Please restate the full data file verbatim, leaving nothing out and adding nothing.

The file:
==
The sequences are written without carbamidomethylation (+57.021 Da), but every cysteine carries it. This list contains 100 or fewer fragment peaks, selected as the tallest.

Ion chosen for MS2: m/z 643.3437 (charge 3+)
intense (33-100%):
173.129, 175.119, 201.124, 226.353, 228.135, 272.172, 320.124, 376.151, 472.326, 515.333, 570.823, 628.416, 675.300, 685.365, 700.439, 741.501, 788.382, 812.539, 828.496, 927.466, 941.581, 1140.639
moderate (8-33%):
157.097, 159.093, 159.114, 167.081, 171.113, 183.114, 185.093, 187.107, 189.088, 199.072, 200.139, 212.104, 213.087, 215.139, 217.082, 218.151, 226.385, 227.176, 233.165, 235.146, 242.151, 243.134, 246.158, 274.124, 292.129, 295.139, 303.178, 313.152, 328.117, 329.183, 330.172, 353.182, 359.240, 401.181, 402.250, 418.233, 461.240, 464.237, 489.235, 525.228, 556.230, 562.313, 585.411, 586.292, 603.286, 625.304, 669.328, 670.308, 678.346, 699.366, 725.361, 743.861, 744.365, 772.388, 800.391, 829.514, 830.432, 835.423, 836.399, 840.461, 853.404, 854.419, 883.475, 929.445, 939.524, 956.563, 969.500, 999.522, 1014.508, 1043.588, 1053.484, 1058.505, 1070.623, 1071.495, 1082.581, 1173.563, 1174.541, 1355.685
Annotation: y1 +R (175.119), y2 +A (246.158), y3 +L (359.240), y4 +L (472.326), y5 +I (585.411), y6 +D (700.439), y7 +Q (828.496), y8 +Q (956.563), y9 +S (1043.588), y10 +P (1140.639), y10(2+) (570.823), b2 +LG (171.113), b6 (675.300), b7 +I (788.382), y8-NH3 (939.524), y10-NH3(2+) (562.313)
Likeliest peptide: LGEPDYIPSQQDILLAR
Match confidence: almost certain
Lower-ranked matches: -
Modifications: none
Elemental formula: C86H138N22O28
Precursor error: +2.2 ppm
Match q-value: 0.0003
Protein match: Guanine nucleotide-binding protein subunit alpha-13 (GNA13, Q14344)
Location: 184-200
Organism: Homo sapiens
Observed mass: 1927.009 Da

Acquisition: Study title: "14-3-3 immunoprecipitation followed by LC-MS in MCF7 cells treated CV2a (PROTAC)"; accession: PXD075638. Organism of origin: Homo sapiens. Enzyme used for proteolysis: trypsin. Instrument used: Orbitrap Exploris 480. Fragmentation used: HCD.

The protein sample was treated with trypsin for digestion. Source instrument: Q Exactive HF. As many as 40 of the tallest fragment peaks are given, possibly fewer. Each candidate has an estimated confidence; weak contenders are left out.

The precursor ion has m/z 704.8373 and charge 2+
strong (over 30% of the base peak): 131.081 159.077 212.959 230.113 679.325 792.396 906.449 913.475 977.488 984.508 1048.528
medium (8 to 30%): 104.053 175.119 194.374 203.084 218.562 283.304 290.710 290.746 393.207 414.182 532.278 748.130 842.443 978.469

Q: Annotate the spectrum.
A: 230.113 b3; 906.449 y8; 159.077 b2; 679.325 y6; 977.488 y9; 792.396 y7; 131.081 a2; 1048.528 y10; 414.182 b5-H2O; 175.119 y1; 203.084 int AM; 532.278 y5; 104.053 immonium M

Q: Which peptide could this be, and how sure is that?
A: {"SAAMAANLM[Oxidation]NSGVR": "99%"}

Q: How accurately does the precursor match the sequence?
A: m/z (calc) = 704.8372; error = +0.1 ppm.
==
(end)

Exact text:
The sequences are written without carbamidomethylation (+57.021 Da), but every cysteine carries it. This list contains 100 or fewer fragment peaks, selected as the tallest.

Ion chosen for MS2: m/z 643.3437 (charge 3+)
intense (33-100%):
173.129, 175.119, 201.124, 226.353, 228.135, 272.172, 320.124, 376.151, 472.326, 515.333, 570.823, 628.416, 675.300, 685.365, 700.439, 741.501, 788.382, 812.539, 828.496, 927.466, 941.581, 1140.639
moderate (8-33%):
157.097, 159.093, 159.114, 167.081, 171.113, 183.114, 185.093, 187.107, 189.088, 199.072, 200.139, 212.104, 213.087, 215.139, 217.082, 218.151, 226.385, 227.176, 233.165, 235.146, 242.151, 243.134, 246.158, 274.124, 292.129, 295.139, 303.178, 313.152, 328.117, 329.183, 330.172, 353.182, 359.240, 401.181, 402.250, 418.233, 461.240, 464.237, 489.235, 525.228, 556.230, 562.313, 585.411, 586.292, 603.286, 625.304, 669.328, 670.308, 678.346, 699.366, 725.361, 743.861, 744.365, 772.388, 800.391, 829.514, 830.432, 835.423, 836.399, 840.461, 853.404, 854.419, 883.475, 929.445, 939.524, 956.563, 969.500, 999.522, 1014.508, 1043.588, 1053.484, 1058.505, 1070.623, 1071.495, 1082.581, 1173.563, 1174.541, 1355.685
Annotation: y1 +R (175.119), y2 +A (246.158), y3 +L (359.240), y4 +L (472.326), y5 +I (585.411), y6 +D (700.439), y7 +Q (828.496), y8 +Q (956.563), y9 +S (1043.588), y10 +P (1140.639), y10(2+) (570.823), b2 +LG (171.113), b6 (675.300), b7 +I (788.382), y8-NH3 (939.524), y10-NH3(2+) (562.313)
Likeliest peptide: LGEPDYIPSQQDILLAR
Match confidence: almost certain
Lower-ranked matches: -
Modifications: none
Elemental formula: C86H138N22O28
Precursor error: +2.2 ppm
Match q-value: 0.0003
Protein match: Guanine nucleotide-binding protein subunit alpha-13 (GNA13, Q14344)
Location: 184-200
Organism: Homo sapiens
Observed mass: 1927.009 Da

Acquisition: Study title: "14-3-3 immunoprecipitation followed by LC-MS in MCF7 cells treated CV2a (PROTAC)"; accession: PXD075638. Organism of origin: Homo sapiens. Enzyme used for proteolysis: trypsin. Instrument used: Orbitrap Exploris 480. Fragmentation used: HCD.

The protein sample was treated with trypsin for digestion. Source instrument: Q Exactive HF. As many as 40 of the tallest fragment peaks are given, possibly fewer. Each candidate has an estimated confidence; weak contenders are left out.

The precursor ion has m/z 704.8373 and charge 2+
strong (over 30% of the base peak): 131.081 159.077 212.959 230.113 679.325 792.396 906.449 913.475 977.488 984.508 1048.528
medium (8 to 30%): 104.053 175.119 194.374 203.084 218.562 283.304 290.710 290.746 393.207 414.182 532.278 748.130 842.443 978.469

Q: Annotate the spectrum.
A: 230.113 b3; 906.449 y8; 159.077 b2; 679.325 y6; 977.488 y9; 792.396 y7; 131.081 a2; 1048.528 y10; 414.182 b5-H2O; 175.119 y1; 203.084 int AM; 532.278 y5; 104.053 immonium M

Q: Which peptide could this be, and how sure is that?
A: {"SAAMAANLM[Oxidation]NSGVR": "99%"}

Q: How accurately does the precursor match the sequence?
A: m/z (calc) = 704.8372; error = +0.1 ppm.